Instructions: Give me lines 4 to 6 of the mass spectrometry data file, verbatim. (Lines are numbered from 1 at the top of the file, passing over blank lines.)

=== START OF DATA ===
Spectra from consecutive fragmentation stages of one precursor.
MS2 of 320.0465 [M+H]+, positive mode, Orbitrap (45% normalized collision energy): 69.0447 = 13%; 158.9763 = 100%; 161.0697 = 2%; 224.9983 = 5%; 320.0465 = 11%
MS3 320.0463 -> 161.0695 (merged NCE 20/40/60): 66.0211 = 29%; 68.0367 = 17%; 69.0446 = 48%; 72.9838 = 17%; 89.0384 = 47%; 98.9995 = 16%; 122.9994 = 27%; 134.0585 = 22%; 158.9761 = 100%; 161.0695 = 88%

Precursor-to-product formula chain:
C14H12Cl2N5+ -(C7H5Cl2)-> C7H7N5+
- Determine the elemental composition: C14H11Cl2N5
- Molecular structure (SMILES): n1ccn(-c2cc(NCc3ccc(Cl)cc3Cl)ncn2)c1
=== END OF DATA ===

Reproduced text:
Precursor-to-product formula chain:
C14H12Cl2N5+ -(C7H5Cl2)-> C7H7N5+
- Determine the elemental composition: C14H11Cl2N5